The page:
By Tom Grandy
A few months ago you had your annual meeting with your CPA and he/she told you the same thing they tell you year after year. “John, you had a great year. Your net profit was $88,000 last year which you will pay taxes on.” Wow, that made you feel really good until you looked in your checkbook. The checkbook didn’t have anywhere near that amount of money in it. So where is it?
Debt, in the form of loan payments is the silent killer, kind of like carbon monoxide. You feel good while it’s sucking the life out of you. Every loan payment is made up of two parts. The first is principle. That is the portion of the loan payment that actually applies towards paying for the vehicle or piece of equipment you purchased. The other part of the loan payment is interest. This is the amount of money it is costing you to borrow the money from the bank or lending institution.
“Ok, I get that but how does that hurt my profitability and taxes?” The problem is that principle and interest are handled DIFFERENTLY from an accounting/IRS standpoint. The interest portion of the loan payment is treated as an expense in terms of your P/L statement. The principle portion of the loan goes off to never-never land. Sure, it’s in your assets and liabilities but it does not show up in your P/L Statement and THAT is what your profitability is based on for tax purposes.
Let’s walk through an example. Our sample company grossed a $1,000,000 in sales. At the end of the year the net profit shown on the P/L statement was $73,500. This same company has the following loan payments:
Principle Interest Total Loan Payment
Vehicle Loan #1 $ 567 $ 123 $ 690
Vehicle Loan #2 463 99 562
Vehicle Loan #3 614 137 751
Equipment Loan 512 107 619
The total interest for the year is $5,592 ($466/month X 12 months = $5,592). Interest is treated as an expense by Uncle Sam and shows up that way on your P/L statement. The total principle paid was $25,872 ($2,156/month X 12 months = $25,872) but it does NOT show up in your P/L statement. That’s right. You wrote the check and the money came out of your checkbook but you are not allowed to count the principle as an expense. Only the $5,592 interest showed up in your P/L Statement. Ouch!
Now, back to our CPA’s annual review. Based on Uncle Sam’s rules the company made a $73,500 net profit. However, from a cash flow standpoint (real dollars in and real dollars out) the company made a $47,628 net profit ($73,500 – $25,872 = $47,628). This dollar figure should be somewhat closer to what you really had in the company checkbook.
Taxed on Money You Don’t Really Have
The above helps explain the difference in the profit that your CPA and/or Uncle Sam say you have, verses what’s really in your checkbook. However, it’s telling you something else as well. It’s telling you you’re actually paying taxes on money that is not in your checkbook. Double ouch! “But Tom, that is not fair.” I agree 100% but guess what, life is not fair.
What we discussed above was loans. However, general debt repayment is even worse. By general debt, I am talking about paying back money on a line of credit or a personal loan from you, a friend or investor. General debt also includes paying back money you owe the supplier, or paying off a line of credit and/or credit card debt. These types of “loans” are pretty much all principle. That means any money flowing out to pay for these things is pretty much completely ignored in terms of being able to count it as an expense.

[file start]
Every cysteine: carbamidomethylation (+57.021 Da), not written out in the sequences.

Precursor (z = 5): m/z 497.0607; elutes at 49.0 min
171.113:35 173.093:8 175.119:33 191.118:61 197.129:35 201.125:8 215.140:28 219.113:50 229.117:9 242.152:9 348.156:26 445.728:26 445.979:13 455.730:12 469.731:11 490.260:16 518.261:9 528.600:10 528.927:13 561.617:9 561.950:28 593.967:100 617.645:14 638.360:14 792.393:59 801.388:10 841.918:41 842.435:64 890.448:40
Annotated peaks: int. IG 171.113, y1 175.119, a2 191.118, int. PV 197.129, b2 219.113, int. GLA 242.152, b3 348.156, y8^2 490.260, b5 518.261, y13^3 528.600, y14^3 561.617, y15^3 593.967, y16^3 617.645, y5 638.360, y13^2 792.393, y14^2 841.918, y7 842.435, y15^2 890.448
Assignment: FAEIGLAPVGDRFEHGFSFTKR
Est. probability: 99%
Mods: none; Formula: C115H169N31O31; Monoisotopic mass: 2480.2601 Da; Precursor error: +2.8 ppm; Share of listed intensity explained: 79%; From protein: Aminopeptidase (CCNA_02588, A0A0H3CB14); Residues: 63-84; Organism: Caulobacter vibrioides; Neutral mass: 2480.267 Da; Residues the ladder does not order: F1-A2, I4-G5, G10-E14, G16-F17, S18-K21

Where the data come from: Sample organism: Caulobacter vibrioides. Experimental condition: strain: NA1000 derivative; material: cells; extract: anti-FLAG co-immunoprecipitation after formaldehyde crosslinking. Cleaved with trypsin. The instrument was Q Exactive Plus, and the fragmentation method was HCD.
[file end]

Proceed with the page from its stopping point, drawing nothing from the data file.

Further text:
The solution is really pretty simple. Stay out of debt! In order to do that the company needs to properly price their products and services. That covers two areas:
- Equipment Replacement vs. Depreciation – Depreciation is an accounting term that allows the company to write off a portion of the original purchase price, normally over a five-year period. But even that is looking at original costs, not future replacement costs. Equipment replacement cost deals with what it is “going” to cost you to replace it years in the future. For example, let’s assume an existing truck will last the company three more years and will cost a net $30,000 after trading in the old vehicle. You then take the needed $30,000 and divide it by the three years you have left before replacement. That means the company will need to set aside $10,000 per year over each of the next three years in order to have the money to replace the current vehicle with cash.
That sounds like a great idea, but as usual there is a catch. The Equipment Replacement dollars you put back is an expense to you (from a cash flow perspective) but to Uncle Sam it’s profit and he will tax it!
- Earn A Reasonable Profit – Be sure to price your products and services at a proper net profit from a cash flow perspective. A well-run company should generate roughly a 12% net profit or more. The net profit generated covers company growth. It will fund increased inventory and your growing accounts receivable while at the same time providing cash to purchase new equipment and vehicles. Generating a significant net profit will help keep the company out of debt.
Now you know where the profit dollars your accountant said you had, went. You also know how to stay out of debt. Remember, there is a huge difference in knowing what to do and doing it. The choice is yours.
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